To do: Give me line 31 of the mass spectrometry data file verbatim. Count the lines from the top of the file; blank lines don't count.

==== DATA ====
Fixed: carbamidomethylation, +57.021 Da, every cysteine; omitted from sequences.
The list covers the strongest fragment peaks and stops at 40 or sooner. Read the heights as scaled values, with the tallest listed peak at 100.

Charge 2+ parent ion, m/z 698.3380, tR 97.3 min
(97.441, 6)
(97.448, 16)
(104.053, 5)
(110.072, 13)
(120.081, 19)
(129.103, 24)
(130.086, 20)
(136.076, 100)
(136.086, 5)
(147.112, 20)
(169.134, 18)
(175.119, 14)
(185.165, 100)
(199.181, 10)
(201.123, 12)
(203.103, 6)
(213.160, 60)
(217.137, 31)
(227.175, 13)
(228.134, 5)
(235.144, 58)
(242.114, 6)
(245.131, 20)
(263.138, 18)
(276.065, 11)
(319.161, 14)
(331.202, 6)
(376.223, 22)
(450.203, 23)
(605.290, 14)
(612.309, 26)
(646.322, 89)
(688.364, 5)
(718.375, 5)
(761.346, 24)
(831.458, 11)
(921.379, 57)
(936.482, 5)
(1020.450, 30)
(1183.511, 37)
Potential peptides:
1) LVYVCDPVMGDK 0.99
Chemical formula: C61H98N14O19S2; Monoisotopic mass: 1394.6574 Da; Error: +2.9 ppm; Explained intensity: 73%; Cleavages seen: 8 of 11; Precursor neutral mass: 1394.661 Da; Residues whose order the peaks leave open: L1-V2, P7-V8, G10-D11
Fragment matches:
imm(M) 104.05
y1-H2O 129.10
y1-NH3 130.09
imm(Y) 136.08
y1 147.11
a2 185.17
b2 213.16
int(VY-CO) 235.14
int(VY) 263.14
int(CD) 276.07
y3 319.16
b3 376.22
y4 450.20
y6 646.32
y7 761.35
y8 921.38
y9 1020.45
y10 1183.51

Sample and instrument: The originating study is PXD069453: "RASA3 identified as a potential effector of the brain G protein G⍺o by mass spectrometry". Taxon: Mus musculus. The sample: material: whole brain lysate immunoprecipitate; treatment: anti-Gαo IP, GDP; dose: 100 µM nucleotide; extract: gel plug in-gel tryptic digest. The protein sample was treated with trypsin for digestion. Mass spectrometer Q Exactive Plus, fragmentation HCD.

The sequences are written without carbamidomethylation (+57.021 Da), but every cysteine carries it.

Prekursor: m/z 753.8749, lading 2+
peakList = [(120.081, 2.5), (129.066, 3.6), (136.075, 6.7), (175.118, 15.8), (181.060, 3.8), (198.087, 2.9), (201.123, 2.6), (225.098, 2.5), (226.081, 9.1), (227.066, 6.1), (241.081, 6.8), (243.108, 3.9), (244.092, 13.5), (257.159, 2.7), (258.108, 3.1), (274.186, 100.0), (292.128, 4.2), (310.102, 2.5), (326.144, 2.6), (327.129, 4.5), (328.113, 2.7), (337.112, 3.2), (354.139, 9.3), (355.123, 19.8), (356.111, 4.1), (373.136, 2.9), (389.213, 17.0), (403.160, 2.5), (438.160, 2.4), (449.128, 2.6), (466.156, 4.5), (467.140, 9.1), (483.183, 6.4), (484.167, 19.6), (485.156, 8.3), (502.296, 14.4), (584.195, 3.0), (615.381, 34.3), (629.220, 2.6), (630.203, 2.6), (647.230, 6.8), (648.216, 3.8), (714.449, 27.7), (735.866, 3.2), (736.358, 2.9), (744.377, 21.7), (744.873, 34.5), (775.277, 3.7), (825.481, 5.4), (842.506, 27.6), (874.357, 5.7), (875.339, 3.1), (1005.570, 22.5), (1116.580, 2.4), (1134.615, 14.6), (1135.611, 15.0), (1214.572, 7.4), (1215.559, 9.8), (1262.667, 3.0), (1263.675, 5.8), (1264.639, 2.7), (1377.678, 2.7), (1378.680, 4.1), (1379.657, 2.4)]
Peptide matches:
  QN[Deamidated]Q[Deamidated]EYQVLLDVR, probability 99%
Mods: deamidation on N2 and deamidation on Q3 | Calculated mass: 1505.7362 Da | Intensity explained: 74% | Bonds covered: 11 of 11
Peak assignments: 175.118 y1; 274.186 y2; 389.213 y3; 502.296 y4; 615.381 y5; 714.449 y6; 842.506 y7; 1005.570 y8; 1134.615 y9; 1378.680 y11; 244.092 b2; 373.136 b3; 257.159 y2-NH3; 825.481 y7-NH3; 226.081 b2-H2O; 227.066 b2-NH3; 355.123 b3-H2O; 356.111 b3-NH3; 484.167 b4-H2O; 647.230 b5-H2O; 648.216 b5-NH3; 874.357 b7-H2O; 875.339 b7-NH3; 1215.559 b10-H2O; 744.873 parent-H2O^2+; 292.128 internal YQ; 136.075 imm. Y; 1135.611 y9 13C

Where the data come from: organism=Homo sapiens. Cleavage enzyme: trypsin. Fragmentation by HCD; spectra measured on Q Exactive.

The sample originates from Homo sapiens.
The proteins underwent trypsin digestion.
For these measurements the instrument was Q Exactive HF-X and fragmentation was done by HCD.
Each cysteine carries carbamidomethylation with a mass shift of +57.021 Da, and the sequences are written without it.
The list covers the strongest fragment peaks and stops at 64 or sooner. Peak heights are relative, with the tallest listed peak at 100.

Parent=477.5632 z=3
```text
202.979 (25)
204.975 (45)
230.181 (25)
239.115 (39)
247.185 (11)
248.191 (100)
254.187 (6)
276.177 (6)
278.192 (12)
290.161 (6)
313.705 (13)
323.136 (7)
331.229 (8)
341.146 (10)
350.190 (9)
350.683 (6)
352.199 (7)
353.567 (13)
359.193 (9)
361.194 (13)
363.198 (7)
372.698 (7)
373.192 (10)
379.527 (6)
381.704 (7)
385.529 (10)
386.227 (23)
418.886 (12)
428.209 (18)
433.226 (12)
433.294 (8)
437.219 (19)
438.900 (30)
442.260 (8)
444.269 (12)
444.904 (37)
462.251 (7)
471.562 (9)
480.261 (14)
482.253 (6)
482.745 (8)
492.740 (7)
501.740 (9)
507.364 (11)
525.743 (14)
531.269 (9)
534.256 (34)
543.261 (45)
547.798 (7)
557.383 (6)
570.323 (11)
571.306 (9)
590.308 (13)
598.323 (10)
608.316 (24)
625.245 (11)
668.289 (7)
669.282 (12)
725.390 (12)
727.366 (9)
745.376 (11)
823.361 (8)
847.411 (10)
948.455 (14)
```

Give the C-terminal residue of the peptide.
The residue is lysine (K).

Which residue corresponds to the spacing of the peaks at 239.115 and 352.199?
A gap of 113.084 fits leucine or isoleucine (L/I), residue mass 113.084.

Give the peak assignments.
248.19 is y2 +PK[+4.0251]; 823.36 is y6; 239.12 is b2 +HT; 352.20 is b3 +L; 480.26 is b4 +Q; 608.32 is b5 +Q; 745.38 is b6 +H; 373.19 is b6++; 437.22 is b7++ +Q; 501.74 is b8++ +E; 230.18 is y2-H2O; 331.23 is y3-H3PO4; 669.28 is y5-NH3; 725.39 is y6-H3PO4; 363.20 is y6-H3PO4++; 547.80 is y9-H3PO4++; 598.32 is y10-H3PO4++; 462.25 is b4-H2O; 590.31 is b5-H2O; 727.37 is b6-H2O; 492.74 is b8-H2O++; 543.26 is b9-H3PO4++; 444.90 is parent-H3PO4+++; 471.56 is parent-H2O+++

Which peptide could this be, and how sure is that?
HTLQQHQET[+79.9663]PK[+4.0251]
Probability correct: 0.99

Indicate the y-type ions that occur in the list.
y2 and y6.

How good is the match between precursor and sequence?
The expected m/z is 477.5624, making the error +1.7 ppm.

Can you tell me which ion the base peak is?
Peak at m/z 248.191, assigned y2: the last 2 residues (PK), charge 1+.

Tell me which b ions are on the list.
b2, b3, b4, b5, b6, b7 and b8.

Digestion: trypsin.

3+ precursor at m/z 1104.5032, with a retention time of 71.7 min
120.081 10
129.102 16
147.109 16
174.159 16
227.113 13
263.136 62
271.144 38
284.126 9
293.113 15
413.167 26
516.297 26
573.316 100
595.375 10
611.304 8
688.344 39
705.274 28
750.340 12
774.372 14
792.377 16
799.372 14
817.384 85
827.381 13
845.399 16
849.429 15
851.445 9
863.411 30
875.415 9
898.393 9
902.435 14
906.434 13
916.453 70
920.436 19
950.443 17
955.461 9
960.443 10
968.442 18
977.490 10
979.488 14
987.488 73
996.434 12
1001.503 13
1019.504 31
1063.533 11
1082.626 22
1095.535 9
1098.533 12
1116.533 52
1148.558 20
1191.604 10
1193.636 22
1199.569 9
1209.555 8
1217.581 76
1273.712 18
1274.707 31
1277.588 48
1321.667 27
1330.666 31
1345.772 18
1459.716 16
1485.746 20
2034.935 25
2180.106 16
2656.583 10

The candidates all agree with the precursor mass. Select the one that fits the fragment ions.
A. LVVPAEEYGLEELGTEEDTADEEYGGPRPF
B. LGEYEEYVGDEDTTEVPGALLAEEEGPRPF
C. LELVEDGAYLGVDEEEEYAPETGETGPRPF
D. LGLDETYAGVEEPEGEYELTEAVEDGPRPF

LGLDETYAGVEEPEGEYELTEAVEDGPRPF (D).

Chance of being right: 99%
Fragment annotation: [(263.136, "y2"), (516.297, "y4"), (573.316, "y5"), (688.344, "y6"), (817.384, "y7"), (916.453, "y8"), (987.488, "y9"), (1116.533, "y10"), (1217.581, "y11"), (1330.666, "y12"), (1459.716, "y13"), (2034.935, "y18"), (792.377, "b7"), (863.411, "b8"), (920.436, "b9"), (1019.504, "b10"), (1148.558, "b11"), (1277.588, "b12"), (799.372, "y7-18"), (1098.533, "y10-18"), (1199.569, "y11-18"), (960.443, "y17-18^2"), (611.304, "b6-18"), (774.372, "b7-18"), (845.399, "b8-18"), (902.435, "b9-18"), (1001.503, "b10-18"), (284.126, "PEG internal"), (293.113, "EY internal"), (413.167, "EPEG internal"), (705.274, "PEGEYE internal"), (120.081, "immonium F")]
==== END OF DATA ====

(376.223, 22)